As Cuban Foreign Minister Bruno Rodríguez railed against “the increased aggression of the U.S. government” during lengthy remarks delivered to the press Tuesday in the wake of historic anti-government demonstrations alleging shortages in COVID-19 vaccines and basic humanitarian needs, his message was echoed by three powers deeply critical of Washington’s foreign policy toward Havana, and in many other parts of the world.

In Moscow, Russian Deputy Foreign Minister Sergei Ryabkov met with Cuban ambassador Julio Garmendia Peña for a discussion earlier Tuesday in which “the Russian side expressed solidarity with Cuba’s government and people, and promised all-round support to the efforts towards the soonest normalization of the situation,” according to the Russian Foreign Ministry.

“The sides expressed confidence that the situation will return to normal soon,” the readout said, “and stressed the inadmissibility of foreign interference and other destructive actions that are fraught with the destabilization in Cuba.”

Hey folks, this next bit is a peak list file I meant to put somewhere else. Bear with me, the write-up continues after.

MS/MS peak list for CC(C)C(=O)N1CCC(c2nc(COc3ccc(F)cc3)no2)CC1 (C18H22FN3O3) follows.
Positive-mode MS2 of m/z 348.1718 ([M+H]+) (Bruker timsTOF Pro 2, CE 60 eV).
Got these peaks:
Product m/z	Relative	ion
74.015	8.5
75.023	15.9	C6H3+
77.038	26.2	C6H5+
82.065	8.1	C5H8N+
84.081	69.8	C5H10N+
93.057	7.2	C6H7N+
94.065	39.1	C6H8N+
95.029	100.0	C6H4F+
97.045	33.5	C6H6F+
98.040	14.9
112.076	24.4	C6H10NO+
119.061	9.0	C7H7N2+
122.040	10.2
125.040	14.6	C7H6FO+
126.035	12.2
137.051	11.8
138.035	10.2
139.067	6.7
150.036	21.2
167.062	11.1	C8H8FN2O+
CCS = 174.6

Moscow was Havana’s top supporter during the days of the Soviet Union and Cuba-Russian relations remain robust today, including through mutual backing of Venezuela’s socialist government, which, like Cuba, is subject to U.S. sanctions.

China referenced the U.S. measures in its own defense of Cuba’s position as Chinese Foreign Ministry spokesperson Zhao Lijian told a press briefing Tuesday that, “the U.S. embargo is the root cause of Cuba’s shortage of medicines and energy.”

The decades-long U.S. restrictions against trade with Cuba were condemned last month for the 29th consecutive time by the United Nations General Assembly in a near-unanimous 184-2 vote. Zhao called on Biden to lift the sanctions, which were briefly relaxed under former President Barack Obama, before being reinstated by his successor, Donald Trump.

And Zhao also lashed out at any outside attempts to interfere in fellow communist-led Cuba.